This section is from the "A Handbook of Useful Drugs" book, by State Medical Examining and Licensing Boards.
The starch grains obtained from the fruit of Zea mays occur in the form of powder or irregular, angular, white masses, insoluble in both water and alcohol, but swelling into a colloidal "paste'' when boiled in water.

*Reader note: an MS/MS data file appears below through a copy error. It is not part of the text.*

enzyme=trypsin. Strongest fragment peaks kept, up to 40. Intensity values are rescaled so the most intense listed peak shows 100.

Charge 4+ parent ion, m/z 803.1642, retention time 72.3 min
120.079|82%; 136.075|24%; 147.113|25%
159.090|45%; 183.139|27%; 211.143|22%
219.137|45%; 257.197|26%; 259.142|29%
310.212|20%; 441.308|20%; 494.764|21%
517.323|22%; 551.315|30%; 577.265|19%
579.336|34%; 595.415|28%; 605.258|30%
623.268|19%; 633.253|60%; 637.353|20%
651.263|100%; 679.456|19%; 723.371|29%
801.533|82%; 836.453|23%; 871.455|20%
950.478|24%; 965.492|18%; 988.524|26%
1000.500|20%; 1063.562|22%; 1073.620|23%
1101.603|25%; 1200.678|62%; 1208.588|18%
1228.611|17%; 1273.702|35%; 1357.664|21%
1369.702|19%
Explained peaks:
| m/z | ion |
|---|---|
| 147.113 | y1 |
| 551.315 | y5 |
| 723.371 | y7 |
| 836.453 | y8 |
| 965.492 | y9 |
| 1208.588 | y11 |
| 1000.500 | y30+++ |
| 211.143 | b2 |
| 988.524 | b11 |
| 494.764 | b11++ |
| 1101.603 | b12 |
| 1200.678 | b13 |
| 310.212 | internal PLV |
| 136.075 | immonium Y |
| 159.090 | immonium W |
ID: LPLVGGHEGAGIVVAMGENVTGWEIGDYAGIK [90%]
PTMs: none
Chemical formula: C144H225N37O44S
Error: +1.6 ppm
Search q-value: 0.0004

Action and Uses: Dry starch is used as a dusting and drying powder and also as a diluent for other more active substances. The mucilage produced on boiling, with water or glycerol is employed as an emollient and protective; as a cataplasm, and as an antidote to iodin poisoning. The starches from other cereals, from cassava and the potato have practically the same medicinal properties as corn-starch.